And one last thing before I finally give the floor over. I'll be keeping as close an eye on the site as I can while I'm away, and the plan - as it stands - is to stop in each and every week to keep you all up to speed on a miscellany of my misadventures in America. Time permitting, I should have the first of those posts ready for Friday.
But between now and then? Some truly terrific stuff, beginning tomorrow with a review of The Way of Kings by Brandon Sanderson from the marvelous Mieneke of A Fantastical Librarian. If you enjoy it and everything else that's in the pipeline a fraction as much as I've loved arranging it all, you'll have a hell of a time in my absence, make no mistake.

With which, as they say in the States - or at least the one I'm in at moment - I'll see y'all! :)

Friday, 23 March 2012

Book Review | Ender's Game by Orson Scott Card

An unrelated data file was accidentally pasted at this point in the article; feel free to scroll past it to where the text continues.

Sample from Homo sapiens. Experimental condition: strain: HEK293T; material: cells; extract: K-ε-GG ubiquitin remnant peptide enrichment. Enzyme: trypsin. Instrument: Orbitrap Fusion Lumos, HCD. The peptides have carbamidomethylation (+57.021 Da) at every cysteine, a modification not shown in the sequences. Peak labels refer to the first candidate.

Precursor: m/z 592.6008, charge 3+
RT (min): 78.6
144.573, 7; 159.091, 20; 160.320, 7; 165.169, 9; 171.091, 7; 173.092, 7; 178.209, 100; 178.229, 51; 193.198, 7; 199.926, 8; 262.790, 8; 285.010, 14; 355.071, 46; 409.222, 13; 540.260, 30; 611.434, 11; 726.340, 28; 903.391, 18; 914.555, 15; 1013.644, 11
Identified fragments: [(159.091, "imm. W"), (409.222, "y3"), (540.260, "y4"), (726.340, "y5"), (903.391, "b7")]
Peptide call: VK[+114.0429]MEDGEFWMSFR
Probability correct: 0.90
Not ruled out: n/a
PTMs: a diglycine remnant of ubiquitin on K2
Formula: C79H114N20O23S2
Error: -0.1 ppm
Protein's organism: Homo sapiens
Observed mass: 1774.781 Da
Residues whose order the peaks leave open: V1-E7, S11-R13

Buy this book from

In order to develop a secure defense against a hostile alien race's next attack, government agencies breed child geniuses and train them as soldiers. A brilliant young boy, Andrew "Ender" Wiggin lives with his kind but distant parents, his sadistic brother Peter, and the person he loves more than anyone else, his sister Valentine. Peter and Valentine were candidates for the soldier-training program but didn't make the cut--young Ender is the Wiggin drafted to the orbiting Battle School for rigorous military training.

Ender's skills make him a leader in school and respected in the Battle Room, where children play at mock battles in zero gravity. Yet growing up in an artificial community of young soldiers, Ender suffers greatly from isolation, rivalry from his peers, pressure from the adult teachers, and an unsettling fear of the alien invaders. His psychological battles include loneliness, fear that he is becoming like the cruel brother he remembers, and fanning the flames of devotion to his beloved sister.